Lead Witness In The City’s Human Rights Commision Modesty Case Has Anti-Israel History


Three Jewish business owners in Williamsburg will face trial Tuesday in front of the New York City Human Rights commission for alleged discrimination, by posting a dress code in storefront windows.

In order to establish a discriminatory case, the Human Rights commission commissioned a survey designed to prove that the neighborhood residents found the dress code sign unwelcoming. However, according to The World Net Daily, one of the commission’s lead witnesses has a lengthy history of expressing anti-Israel sentiment.

Out of those 600 people who were surveyed, the commission has chosen to have a man named Joshua Wiles testify about their survey’s findings that the dress code signs are discriminatory. The problem is that Joshua Wiles seems to have preexisting and extremely biased opinions that would strongly color his views about Brooklyn’s Orthodox Jewish community.

According to the report, Wiles, a public school teacher in nearby Bedford-Stuyvesant, made headlines when he was arrested during an Occupy Wall Street protest in 2011. Wiles’s Facebook page was also littered with items expressing a deep anti-Israel sentiment.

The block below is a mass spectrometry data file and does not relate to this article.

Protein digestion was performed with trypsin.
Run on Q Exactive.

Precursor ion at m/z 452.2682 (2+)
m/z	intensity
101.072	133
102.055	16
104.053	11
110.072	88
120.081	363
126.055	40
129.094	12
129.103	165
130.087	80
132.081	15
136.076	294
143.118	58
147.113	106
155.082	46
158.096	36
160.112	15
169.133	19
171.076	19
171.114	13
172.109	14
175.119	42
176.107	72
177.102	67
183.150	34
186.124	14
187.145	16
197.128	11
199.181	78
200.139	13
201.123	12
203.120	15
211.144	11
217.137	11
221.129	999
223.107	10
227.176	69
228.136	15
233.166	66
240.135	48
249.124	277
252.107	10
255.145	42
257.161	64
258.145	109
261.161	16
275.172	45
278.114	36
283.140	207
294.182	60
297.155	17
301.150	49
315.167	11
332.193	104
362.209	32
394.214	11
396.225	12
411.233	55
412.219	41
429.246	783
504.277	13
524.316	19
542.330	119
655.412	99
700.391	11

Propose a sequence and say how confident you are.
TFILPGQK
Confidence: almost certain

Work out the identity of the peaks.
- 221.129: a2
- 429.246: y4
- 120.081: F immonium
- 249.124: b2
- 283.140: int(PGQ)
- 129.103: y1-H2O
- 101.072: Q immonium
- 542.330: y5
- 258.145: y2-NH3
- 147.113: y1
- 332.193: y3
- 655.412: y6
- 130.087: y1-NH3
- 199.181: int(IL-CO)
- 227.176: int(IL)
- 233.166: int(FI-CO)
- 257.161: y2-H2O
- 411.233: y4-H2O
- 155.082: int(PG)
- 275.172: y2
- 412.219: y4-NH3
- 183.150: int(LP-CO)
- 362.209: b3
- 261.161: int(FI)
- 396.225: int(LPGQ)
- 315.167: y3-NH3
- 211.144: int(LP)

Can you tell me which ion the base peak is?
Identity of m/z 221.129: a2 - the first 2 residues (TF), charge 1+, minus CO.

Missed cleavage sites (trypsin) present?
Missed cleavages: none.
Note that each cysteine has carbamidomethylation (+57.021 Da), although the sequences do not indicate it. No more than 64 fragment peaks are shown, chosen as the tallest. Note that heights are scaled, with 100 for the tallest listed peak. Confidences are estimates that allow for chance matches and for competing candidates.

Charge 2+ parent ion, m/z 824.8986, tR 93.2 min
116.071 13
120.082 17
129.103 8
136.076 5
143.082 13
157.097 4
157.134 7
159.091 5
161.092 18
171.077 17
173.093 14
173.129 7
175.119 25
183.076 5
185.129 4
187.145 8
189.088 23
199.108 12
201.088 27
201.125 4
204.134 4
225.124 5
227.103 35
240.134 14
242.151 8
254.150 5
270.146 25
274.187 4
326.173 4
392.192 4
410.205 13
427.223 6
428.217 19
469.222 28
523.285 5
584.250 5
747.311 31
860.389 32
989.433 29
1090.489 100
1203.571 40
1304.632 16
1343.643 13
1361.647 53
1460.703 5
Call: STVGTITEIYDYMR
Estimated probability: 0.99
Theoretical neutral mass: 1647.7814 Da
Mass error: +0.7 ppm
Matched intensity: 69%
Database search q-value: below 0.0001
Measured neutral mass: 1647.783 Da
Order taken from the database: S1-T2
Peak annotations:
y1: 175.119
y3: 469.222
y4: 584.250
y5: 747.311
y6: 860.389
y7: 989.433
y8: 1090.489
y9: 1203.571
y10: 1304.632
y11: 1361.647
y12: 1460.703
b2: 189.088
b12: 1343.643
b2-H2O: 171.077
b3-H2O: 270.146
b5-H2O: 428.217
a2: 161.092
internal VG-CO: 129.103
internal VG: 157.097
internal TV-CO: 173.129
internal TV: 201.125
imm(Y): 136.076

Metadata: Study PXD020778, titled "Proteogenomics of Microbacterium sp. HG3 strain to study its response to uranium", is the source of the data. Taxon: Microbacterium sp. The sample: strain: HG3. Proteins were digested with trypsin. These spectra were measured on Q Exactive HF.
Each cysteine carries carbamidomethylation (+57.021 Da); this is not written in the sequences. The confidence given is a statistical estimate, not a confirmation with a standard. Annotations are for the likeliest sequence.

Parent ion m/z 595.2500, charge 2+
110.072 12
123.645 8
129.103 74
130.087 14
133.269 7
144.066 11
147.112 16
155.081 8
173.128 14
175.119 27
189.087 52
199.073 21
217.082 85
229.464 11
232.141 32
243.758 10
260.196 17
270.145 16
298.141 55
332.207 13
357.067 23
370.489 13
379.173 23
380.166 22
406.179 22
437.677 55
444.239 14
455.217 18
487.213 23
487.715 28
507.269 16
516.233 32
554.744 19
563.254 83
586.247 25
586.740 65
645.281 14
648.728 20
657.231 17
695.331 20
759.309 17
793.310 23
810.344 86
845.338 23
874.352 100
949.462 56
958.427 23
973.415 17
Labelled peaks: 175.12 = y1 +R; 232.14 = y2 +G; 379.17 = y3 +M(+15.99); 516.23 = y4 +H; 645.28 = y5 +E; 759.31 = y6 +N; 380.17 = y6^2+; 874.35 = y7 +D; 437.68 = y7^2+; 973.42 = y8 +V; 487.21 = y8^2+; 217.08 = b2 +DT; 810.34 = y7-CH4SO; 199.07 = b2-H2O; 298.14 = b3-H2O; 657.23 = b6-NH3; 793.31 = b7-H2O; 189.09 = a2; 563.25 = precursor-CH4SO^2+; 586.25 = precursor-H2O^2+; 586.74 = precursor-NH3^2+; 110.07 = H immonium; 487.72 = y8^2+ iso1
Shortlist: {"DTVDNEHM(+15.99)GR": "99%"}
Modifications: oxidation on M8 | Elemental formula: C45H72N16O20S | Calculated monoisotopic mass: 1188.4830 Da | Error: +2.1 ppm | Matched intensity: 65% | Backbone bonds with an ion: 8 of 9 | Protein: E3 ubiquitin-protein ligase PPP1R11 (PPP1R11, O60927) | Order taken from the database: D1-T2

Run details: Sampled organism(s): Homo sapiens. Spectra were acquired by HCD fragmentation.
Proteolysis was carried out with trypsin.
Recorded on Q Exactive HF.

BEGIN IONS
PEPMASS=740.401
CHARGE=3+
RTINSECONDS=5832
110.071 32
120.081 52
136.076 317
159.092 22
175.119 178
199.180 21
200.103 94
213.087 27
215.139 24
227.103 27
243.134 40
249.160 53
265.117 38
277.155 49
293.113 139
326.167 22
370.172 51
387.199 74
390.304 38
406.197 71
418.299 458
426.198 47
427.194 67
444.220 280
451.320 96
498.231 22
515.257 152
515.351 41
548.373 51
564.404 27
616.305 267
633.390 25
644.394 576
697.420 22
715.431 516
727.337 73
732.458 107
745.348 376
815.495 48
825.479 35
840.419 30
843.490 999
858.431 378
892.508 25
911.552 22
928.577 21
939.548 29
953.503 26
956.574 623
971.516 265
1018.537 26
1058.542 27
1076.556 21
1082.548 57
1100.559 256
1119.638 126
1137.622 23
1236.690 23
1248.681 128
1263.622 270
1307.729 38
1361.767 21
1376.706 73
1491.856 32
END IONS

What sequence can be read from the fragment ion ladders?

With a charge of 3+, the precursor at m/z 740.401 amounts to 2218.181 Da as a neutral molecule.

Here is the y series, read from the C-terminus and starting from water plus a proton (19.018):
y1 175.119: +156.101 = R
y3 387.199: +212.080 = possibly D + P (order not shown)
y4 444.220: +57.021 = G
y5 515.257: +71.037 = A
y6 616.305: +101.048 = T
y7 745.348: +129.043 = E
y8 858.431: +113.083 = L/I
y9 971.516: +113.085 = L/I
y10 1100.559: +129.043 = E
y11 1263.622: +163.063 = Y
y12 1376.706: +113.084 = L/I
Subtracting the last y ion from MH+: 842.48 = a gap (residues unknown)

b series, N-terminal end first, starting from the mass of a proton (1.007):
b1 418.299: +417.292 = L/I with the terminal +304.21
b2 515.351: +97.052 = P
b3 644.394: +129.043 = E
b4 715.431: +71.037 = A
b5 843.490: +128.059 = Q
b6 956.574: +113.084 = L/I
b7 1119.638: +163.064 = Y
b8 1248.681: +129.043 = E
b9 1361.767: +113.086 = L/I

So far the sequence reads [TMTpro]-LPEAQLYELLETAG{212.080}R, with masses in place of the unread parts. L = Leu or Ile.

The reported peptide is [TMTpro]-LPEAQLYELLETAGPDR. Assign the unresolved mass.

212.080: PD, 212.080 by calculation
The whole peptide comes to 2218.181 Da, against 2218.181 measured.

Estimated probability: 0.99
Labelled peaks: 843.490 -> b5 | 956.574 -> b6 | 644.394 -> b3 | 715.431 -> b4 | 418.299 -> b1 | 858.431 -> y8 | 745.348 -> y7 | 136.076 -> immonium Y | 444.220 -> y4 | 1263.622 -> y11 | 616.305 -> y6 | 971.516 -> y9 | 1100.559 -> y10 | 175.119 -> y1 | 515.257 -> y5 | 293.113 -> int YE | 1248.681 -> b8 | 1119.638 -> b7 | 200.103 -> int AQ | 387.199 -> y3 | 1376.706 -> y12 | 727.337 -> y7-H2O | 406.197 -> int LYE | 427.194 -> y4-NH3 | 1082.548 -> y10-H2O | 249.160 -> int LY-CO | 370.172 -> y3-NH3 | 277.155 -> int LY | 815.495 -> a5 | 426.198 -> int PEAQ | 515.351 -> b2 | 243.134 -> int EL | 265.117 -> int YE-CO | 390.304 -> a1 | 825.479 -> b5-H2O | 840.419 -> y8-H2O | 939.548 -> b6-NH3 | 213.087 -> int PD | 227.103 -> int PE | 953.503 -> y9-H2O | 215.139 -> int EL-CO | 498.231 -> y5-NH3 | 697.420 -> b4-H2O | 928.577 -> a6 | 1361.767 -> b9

In one Facebook post on November 27, 2012, Wiles accused Israel of “robbing” land from Palestinians. A similar post in December, 2013, accused Israel of practicing apartheid.

While many in the Williamsburg Ultra-Orthodox community are not considered pro-Zionist, that fact is that Mr. Wiles’ opinion may of Brooklyn’s Orthodox Jewish neighborhood may be colored by Wiles’s animosity toward Israel.

(Jacob Kornbluh – YWN)


  1. A non Jew who is anti-Israel is not an adherent of the satmar rebbe Rav Yoel. He is just a pure anti-Semite. Thus his testimony should be inadmissable.

  2. This article and commenters 1-4 are mincing their words. What is really of concern is that Joshua Wiles might be anti-Semitic. If he were merely anti-Zionist, Satmar defendants would feel as if they have a friend in Mr. Wiles. I know nothing about Mr. Wiles other than what is written in this article, and I draw no conclusions about him from the limited information in this article.

    There is a hard legal issue here: to what extent can the private owner of a public accommodation ask the public to honor his religious beliefs?

    Would a Jew feel insulted, intimidated or discriminated against if a devout Christian required patrons of his store to listen to the owner warn Jewish-looking customers that they will go to gehinom if they do not accept the Christian savior? Suppose that Christian owner greeted customers the way Chabad schlichum greet Jewish-looking pedestrians: “Excuse me, are you Jewish.” The Chabad folks offer tefillin or Shabbos candles or a shake of the lulav and esrog if the answer is yes. The hypothetical Christian store owner in this discussion would offer a message of redemption that would require adoption of Christian belief.